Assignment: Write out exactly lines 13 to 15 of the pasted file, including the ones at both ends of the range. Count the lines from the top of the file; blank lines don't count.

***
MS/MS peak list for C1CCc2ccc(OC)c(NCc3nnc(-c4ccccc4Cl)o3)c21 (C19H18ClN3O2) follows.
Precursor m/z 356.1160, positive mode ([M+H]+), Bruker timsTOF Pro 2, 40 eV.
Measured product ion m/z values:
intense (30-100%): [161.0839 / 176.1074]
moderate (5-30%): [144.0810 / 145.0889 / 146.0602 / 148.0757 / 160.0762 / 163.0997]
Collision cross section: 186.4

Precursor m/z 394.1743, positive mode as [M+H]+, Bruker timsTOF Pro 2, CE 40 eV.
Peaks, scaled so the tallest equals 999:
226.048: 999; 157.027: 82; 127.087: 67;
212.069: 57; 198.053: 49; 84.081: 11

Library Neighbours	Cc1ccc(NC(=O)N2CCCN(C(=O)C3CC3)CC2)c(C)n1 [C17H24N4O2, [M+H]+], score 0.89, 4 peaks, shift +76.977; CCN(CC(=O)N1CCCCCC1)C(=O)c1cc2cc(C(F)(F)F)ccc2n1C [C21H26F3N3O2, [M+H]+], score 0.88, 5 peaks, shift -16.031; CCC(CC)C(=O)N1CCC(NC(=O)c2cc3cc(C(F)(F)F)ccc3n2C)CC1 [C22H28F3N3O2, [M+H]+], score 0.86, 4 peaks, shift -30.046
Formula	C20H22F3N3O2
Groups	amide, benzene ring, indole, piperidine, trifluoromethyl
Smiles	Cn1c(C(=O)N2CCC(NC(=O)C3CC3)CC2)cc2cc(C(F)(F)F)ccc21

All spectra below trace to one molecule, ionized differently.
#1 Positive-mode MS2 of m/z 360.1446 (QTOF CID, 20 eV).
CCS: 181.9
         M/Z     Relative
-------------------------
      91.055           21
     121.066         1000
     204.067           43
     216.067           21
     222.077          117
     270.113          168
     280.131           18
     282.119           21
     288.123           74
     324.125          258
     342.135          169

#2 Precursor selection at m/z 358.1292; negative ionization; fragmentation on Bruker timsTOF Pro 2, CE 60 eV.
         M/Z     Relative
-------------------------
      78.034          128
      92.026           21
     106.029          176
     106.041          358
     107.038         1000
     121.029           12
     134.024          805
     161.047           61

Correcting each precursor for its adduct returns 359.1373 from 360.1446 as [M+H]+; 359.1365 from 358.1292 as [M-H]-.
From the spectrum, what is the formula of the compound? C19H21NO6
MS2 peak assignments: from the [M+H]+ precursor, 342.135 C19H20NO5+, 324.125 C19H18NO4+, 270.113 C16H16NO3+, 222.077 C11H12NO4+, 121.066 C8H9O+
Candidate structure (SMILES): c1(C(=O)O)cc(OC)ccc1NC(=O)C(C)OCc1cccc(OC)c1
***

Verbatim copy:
Groups	amide, benzene ring, indole, piperidine, trifluoromethyl
Smiles	Cn1c(C(=O)N2CCC(NC(=O)C3CC3)CC2)cc2cc(C(F)(F)F)ccc21

All spectra below trace to one molecule, ionized differently.